SHITTY DOT GETS BLASTED AT PRESENTATION OF BULLSHIT DOWNTOWN JAMAICA TRANSPORTATION STUDY

You heard my take on this bullshit presentation (https://cleanupjamaicaqueens.wordpress.com/2017/03/21/downtown-jamaica-transportation-study-public-meeting-a-big-fucking-crap-of-nothing/), so let’s hear one of the local media, Queens Chronicle’s take.

Kudos to Councilman I. Daneek Miller (one of the better local elected officials) for this line, which sums up much:

“They’re spending money on ferry ramps in some neighborhoods, and $3 billion on streetcars for communities that don’t exist yet,” Miller said. “But our transportation system here is 50 years old.”

YES, that says it all about places like Jamaica and this administration under de Blasio, he of the “Tale of Two Cities” and making that tale grow even WIDER.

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From Queens Chronicle:

DOT gets an earful on Jamaica traffic

Residents unimpressed at halfway point of major transportation study

Posted: Thursday, March 23, 2017 10:30 am | Updated: 1:00 pm, Thu Mar 23, 2017.

One of the stated purposes of Monday night’s presentation on the Downtown Jamaica Transportation Study was for the city’s Department of Transportation representatives to obtain feedback from the public at the project’s halfway point.

Mission accomplished, as Jamaica residents and members of Community Board 12 repeatedly called the 25-page update insufficient, lacking in several key areas regarding traffic congestion and safety.

Michael Griffith and project manager Carren Simpson made their presentation before more than 40 people in the Harvest Room on 160th Street. Begun formally in fall 2015, the study’s primary area is bordered by Hillside Avenue to the north, 183rd Street to the east, Liberty Avenue to the south and the Van Wyck Expressway to the west.

A secondary area goes from Linden Boulevard to Union Turnpike and from 130th Street to 193rd Street-Farmers Boulevard.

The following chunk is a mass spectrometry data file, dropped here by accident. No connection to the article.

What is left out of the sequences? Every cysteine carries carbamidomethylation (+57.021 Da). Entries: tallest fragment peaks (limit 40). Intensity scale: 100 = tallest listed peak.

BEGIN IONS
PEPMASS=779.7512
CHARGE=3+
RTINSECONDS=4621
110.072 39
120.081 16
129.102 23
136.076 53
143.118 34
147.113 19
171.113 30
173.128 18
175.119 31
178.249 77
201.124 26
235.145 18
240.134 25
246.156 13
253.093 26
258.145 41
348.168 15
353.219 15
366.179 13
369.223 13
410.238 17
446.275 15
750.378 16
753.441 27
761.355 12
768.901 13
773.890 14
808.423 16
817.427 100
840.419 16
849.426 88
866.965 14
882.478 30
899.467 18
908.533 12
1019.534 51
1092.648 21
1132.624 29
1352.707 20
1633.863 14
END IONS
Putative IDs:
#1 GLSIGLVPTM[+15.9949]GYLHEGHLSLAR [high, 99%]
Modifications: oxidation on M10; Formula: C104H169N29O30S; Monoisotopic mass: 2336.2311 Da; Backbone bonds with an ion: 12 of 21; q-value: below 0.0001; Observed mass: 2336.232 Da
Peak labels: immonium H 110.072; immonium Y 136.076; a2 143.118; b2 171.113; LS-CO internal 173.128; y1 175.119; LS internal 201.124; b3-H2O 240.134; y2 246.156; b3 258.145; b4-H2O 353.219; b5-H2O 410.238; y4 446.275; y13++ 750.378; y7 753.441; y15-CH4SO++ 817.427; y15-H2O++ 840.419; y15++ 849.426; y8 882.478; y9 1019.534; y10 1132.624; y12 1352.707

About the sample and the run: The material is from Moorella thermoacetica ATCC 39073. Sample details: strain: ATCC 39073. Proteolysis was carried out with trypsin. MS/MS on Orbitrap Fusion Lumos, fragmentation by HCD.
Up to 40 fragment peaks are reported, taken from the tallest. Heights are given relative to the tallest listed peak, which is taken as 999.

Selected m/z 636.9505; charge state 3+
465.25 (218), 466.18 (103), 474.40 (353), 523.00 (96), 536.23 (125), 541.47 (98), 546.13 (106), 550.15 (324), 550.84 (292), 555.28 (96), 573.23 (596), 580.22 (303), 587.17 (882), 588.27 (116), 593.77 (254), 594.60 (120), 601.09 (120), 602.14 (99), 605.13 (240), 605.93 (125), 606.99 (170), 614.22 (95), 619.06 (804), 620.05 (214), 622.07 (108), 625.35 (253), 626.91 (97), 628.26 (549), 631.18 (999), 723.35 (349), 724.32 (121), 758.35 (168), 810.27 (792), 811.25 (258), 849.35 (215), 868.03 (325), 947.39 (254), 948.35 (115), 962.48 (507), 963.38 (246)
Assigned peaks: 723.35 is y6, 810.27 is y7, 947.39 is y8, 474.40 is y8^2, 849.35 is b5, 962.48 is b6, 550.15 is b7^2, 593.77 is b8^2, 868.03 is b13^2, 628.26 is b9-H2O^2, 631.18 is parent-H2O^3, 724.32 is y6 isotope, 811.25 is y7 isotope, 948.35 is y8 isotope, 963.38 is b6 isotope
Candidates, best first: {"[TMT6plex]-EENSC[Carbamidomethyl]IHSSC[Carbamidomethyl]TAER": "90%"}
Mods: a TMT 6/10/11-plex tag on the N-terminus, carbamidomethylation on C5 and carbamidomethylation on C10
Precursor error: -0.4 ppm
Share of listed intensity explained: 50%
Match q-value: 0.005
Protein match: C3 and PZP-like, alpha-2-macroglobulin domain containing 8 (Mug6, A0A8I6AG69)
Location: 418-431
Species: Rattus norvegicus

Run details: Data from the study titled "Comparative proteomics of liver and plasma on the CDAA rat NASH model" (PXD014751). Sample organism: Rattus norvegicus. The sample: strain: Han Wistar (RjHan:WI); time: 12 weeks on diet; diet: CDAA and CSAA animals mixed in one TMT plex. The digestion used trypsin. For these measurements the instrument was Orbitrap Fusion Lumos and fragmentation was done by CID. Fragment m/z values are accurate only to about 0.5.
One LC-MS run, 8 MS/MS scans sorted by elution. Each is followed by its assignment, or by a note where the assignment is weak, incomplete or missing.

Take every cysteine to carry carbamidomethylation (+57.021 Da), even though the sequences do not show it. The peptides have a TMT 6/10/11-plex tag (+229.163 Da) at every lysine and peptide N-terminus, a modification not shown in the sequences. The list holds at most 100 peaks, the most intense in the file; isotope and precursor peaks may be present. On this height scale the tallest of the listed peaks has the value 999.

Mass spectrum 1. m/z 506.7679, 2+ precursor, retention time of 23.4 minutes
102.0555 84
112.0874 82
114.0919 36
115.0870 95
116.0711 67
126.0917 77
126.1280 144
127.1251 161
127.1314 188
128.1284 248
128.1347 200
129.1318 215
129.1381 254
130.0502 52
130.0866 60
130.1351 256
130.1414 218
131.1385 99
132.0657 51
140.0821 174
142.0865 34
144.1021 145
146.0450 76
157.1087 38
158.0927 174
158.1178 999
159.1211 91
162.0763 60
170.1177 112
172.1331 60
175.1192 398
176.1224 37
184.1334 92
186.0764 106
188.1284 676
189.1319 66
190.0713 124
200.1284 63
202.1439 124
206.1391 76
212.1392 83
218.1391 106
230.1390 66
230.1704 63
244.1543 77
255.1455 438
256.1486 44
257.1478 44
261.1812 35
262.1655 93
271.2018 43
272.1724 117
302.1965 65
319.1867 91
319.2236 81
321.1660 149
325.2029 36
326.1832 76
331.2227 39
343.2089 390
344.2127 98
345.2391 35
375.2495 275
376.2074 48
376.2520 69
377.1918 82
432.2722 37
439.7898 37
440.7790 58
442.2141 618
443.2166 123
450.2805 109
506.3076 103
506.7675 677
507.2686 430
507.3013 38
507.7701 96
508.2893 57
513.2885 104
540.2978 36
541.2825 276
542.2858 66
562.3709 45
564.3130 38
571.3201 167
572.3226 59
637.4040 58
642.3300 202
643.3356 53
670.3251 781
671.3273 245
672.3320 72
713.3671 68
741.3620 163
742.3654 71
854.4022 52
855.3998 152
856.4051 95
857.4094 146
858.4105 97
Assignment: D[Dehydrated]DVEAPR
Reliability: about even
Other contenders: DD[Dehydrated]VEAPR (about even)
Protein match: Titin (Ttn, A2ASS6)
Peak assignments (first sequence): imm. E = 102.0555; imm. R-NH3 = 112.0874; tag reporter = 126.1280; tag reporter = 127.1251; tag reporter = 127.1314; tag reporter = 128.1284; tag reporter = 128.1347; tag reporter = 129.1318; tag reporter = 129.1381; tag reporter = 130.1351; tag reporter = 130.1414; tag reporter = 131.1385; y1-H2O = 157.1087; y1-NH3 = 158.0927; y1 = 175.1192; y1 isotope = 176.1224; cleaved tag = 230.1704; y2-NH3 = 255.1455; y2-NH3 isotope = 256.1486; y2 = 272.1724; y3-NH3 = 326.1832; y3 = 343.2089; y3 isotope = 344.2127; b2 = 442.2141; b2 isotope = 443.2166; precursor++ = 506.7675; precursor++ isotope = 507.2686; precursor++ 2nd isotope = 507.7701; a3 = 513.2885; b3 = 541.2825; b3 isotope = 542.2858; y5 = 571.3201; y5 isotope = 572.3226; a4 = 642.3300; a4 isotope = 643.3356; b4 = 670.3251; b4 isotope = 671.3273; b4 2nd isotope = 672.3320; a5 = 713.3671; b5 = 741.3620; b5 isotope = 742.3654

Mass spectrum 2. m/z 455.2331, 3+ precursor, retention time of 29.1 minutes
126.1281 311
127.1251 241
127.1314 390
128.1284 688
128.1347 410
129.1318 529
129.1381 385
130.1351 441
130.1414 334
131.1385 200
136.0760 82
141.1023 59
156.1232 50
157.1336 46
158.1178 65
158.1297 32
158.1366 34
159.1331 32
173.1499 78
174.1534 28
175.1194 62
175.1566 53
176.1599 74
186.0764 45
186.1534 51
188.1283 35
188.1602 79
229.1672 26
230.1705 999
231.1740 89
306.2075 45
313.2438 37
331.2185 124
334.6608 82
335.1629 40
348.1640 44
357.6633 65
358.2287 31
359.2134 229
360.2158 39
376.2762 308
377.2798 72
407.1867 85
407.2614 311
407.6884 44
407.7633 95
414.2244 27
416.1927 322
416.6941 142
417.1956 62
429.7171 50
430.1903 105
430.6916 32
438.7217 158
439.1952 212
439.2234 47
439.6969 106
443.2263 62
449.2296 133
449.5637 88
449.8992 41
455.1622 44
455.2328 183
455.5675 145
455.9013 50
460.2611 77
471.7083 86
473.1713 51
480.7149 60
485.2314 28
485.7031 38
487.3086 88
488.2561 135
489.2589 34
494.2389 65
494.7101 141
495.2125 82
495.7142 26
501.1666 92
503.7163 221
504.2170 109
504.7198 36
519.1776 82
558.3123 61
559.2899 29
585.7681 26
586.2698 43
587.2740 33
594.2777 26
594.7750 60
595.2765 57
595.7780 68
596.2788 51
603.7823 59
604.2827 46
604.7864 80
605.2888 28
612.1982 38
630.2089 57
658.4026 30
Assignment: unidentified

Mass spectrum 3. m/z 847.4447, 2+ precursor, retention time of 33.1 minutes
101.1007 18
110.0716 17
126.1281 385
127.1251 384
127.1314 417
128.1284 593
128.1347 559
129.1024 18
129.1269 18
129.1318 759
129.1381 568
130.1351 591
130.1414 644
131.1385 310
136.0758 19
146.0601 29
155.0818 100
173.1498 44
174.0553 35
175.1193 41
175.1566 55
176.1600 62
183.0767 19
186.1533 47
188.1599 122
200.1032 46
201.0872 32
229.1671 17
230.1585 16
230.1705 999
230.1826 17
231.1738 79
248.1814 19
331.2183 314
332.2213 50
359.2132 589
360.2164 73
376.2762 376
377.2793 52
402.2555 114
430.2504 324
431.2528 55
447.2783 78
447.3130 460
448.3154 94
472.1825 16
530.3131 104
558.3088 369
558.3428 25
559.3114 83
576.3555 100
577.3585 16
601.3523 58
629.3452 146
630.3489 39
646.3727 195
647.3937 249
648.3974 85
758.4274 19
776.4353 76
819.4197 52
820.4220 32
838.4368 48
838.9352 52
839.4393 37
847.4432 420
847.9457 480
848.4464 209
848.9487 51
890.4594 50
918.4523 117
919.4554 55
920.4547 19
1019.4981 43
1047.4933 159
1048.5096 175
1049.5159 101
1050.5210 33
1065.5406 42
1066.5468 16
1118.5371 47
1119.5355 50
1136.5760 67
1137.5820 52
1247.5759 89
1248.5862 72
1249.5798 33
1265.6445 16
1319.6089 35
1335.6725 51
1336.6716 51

“And for things like buses we take into account those coming from Nassau County,” Griffith said.

The study to this point has included feedback from several public meetings, footage from time-lapse cameras at major intersections, police and DOT accident statistics and engineering studies, among others.

Among the things Griffith said the DOT was seeking input about on Monday were proposals such as adding crosswalks on Hillside Avenue; adding signs and retiming traffic lights at various places; dealing with narrow streets; on- and off-street parking availability; reclassifying some one-way streets and redesigning some intersections.

And while the presentation included mention of studies of things like truck traffic, dollar vans and poor bus service, residents remained largely unimpressed. Vanessa Sparks was one of those who said the report is lacking.

She took issue, for example, with the contention that peak afternoon rush hour is between 4:45 and 5:45 p.m. Griffith did say that is only the peak hour of a peak period that extends for about four hours.

“And there’s no mention of the [Metropolitan Transportation Authority],” Sparks said. “How can you get anything done without the MTA at the table?”

One proposal to relieve a lack of direct north-south routes between Jamaica and Hillside avenues is converting 150th Street from its current one-way southbound designation to a two-way street between the two major thoroughfares.

But Michele Keller, the transportation committee chairwoman at CB 12, said the narrow street already gets backed up.

“There is a school on 150th, and you’re going to make it two-way?” she asked, referring to PS 182, the Samantha Smith School, which sits across 150th Street from Rufus King Park.

Resident Joe Moretti found the existing recommendations totally inadequate for dealing with truck traffic, both legal and otherwise.

“I’ve been fighting this for years,” he said. “This doesn’t account for trucks in my neighborhood. Why does the DOT still allow truck routes on Merrick Boulevard and 168th Street? It is truly beyond comprehension.”

“And without enforcement, nothing is going to change,” CB 12 Chairwoman Adrienne Adams said, referring largely to truck, parking and dollar van problems.

Several people alluded to or stated directly that the plan thus far seems to be just another Manhattan-based solution to be imposed from afar.

“You don’t come into my house and tell me what I need,” she said. “I tell you.”

Sparks called the combined actions and lack of action over the years “transportation apartheid,” saying what may be needed is Jamaica residents coming out “with pitchforks and lanterns.”

Councilman Daneek Miller (D-St. Albans) concurred, saying that people need to keep turning out with the numbers and passion of Monday night.

“If you don’t, it’s all going to be bike lanes,” Miller said.

“We hear the same thing year after year after year after year,” Adams said.

She and Miller also faulted the MTA, and the city and state governments.

“They’re spending money on ferry ramps in some neighborhoods, and $3 billion on streetcars for communities that don’t exist yet,” Miller said. “But our transportation system here is 50 years old.”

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